Dailyheraldtribune.com:Alberta land surveyor John Lehners talks about how surveying has dramatically changed over the last 100 years and why it's still important today.

JEANNE GAGNON – Herald-Tribune staff

Dailyheraldtribune.com:Local land surveyor John Lehners recounts a time when he was helping a senior co-worker find a survey pin right on the side of a hill at Dunvegan, one of the oldest settlements in the region.

“I was pretty green. He was telling me to go down this hill and I had these snowshoes on and all of a sudden, my snowshoes started taking off on me and I was sliding down the hill. Finally, I leaned back and thought I had grabbed on to a tree. I pulled back and I hung on and I stopped and I looked back and there it was, I had grabbed the pin halfway down the hill,” he said. “It was one way to find the pin. It was always a comedy of errors sometimes but it all works out; it’s all good fun.”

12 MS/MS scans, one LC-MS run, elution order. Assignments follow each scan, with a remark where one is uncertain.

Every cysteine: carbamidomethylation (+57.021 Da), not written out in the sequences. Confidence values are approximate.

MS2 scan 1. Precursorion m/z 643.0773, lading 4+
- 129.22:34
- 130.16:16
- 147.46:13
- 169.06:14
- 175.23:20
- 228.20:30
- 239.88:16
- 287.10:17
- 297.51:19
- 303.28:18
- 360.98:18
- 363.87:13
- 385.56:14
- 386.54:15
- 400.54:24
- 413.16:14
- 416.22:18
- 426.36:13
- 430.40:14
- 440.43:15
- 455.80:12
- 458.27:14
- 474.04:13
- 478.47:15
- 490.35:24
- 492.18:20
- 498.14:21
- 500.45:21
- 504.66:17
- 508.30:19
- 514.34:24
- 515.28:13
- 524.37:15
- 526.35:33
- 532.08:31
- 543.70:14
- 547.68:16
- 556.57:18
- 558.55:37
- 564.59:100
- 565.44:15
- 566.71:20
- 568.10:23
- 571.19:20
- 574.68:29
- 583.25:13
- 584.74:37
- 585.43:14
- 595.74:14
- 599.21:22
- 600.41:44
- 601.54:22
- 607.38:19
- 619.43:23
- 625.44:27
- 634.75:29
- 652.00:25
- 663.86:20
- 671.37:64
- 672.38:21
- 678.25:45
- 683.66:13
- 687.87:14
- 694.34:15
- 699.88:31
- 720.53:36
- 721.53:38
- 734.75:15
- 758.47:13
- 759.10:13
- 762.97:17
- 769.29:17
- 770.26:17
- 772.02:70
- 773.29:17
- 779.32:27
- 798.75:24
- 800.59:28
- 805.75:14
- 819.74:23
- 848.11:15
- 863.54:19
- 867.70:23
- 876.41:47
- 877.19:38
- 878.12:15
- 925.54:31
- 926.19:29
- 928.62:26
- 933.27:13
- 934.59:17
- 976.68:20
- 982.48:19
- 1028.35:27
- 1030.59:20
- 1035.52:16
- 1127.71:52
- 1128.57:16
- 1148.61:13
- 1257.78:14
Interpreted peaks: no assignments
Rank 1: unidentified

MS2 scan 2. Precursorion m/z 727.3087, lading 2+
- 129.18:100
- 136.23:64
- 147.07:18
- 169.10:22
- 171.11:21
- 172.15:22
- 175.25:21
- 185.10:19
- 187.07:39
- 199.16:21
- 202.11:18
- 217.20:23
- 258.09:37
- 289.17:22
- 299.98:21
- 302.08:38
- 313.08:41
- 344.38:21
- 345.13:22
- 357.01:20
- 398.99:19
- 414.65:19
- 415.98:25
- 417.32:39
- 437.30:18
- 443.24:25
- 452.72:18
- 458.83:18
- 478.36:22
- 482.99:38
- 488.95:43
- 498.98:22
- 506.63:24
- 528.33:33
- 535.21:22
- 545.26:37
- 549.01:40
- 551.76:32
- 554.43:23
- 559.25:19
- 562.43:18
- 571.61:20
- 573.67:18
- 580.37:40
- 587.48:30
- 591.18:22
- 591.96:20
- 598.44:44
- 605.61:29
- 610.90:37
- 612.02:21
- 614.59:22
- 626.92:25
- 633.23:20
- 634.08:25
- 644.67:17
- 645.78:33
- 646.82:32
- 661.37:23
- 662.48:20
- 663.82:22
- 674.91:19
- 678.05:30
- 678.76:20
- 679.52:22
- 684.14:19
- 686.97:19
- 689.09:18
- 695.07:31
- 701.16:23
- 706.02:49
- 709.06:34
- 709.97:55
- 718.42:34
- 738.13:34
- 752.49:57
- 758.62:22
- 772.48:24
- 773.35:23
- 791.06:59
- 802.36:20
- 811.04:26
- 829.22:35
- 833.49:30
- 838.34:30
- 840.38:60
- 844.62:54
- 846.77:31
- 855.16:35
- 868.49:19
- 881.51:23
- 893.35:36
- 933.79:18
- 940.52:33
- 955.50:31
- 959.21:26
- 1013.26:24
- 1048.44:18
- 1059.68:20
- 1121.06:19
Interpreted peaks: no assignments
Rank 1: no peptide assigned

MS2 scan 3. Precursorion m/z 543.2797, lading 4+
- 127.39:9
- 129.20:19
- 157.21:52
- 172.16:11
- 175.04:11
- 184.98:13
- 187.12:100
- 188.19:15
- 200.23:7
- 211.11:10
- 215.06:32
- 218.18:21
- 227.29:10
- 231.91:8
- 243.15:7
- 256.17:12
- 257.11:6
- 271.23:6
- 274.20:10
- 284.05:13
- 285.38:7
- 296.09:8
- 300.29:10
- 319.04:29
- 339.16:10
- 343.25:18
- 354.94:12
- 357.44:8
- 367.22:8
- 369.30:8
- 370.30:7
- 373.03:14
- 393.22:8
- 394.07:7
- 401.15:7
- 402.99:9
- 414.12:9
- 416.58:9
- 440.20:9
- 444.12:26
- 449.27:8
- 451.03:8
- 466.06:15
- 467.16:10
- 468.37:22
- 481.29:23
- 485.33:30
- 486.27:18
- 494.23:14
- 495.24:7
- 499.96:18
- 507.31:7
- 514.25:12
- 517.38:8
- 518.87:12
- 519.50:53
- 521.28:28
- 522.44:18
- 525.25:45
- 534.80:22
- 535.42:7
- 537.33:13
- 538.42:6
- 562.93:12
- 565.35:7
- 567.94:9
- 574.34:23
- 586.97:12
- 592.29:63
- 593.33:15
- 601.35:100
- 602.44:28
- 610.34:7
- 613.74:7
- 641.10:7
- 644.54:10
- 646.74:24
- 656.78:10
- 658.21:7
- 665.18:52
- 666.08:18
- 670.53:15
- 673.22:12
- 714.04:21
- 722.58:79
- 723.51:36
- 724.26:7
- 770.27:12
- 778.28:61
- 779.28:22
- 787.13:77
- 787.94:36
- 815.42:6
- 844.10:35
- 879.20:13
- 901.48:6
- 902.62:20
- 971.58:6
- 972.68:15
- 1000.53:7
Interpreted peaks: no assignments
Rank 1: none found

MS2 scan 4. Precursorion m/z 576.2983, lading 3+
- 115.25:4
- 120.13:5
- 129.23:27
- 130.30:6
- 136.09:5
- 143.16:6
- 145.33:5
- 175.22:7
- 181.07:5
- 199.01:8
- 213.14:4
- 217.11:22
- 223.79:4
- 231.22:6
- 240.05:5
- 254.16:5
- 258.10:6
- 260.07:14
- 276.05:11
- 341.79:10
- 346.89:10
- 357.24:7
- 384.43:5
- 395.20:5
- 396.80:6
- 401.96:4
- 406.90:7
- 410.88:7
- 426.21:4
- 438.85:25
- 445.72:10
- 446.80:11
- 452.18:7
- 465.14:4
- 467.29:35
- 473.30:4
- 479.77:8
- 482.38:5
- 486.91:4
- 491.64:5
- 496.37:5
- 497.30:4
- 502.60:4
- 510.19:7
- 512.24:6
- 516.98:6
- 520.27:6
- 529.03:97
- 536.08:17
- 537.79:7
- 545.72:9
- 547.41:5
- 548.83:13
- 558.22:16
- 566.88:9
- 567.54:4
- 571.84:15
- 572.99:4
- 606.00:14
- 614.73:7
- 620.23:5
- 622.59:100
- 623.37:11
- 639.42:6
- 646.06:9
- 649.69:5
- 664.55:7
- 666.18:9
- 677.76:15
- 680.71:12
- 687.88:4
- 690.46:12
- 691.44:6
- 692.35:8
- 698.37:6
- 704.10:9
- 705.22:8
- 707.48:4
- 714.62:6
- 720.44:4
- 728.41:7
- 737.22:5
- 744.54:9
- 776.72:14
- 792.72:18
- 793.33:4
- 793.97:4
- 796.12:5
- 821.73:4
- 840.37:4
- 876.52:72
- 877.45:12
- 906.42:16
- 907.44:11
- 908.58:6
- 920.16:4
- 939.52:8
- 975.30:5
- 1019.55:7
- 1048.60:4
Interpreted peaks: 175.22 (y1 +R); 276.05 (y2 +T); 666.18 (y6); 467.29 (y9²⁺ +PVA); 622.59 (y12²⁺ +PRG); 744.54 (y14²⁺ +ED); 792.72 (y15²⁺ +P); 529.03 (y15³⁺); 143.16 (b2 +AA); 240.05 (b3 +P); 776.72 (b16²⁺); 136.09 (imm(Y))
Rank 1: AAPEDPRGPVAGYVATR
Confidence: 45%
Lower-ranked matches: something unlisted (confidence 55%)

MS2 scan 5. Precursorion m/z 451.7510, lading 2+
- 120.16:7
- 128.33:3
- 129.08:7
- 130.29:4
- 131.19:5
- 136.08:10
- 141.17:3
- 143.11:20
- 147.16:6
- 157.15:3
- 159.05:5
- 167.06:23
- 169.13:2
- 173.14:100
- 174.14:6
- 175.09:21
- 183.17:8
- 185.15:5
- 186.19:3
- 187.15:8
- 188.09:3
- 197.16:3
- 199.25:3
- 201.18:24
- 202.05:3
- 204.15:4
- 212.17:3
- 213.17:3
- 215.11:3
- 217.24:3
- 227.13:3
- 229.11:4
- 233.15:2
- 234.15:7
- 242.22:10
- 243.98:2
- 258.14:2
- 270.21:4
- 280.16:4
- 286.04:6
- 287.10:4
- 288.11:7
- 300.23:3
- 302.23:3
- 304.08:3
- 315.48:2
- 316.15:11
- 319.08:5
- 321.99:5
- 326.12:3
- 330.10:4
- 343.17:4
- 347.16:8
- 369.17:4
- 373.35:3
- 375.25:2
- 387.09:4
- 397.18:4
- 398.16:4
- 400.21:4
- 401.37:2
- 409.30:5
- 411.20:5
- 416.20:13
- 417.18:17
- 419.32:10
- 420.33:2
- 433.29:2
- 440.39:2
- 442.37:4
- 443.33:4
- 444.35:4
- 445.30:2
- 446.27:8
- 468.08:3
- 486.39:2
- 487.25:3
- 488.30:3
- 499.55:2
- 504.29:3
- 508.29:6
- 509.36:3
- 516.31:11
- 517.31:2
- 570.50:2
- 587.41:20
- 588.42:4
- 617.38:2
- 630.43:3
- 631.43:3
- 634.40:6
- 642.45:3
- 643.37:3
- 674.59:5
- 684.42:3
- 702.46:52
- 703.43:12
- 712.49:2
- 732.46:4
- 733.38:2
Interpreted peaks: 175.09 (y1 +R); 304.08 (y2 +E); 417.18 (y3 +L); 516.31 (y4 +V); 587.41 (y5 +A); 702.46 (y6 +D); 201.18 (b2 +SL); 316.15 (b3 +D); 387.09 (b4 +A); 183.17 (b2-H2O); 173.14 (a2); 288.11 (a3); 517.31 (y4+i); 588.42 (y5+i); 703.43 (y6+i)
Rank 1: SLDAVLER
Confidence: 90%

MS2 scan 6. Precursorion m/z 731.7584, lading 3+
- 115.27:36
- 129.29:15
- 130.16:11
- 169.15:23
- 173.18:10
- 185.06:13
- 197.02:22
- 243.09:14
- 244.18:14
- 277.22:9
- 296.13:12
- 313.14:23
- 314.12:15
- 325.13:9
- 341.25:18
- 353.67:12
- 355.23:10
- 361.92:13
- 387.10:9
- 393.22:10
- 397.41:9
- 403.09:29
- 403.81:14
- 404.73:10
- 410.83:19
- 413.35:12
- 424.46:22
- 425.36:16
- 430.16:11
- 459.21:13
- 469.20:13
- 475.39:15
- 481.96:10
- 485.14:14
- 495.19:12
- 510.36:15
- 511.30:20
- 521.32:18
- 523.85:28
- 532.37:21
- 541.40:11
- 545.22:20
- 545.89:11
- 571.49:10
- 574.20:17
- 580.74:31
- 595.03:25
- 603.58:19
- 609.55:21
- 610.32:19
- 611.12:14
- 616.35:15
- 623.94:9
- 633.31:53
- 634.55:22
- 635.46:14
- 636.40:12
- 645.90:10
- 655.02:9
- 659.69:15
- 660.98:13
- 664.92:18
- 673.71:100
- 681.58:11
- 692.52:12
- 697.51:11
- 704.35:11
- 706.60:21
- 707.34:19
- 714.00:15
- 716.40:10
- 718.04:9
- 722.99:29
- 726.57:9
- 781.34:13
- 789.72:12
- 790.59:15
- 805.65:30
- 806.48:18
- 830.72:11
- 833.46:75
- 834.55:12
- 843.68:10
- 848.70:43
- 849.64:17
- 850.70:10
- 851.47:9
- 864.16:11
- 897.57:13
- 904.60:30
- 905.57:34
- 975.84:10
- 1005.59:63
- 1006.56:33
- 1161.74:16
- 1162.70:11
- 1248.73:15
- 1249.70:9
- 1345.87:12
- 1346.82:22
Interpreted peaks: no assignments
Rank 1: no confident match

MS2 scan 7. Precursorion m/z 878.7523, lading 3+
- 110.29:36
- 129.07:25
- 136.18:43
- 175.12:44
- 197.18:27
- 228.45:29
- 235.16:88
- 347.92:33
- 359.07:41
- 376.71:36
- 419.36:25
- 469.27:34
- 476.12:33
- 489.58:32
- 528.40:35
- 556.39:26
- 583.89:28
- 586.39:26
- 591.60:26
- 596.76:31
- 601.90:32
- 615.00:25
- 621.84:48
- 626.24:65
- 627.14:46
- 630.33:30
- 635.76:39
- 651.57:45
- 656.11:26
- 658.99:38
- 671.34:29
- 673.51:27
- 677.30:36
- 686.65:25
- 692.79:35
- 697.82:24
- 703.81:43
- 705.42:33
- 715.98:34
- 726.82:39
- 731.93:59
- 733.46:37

Walter McFarlane’s survey crew probably experienced similar incidents when they subdivided 17 townships in the County of Grande Prairie 100 years ago. This represented the last major land rush in North America and allowed families to legally live on the land.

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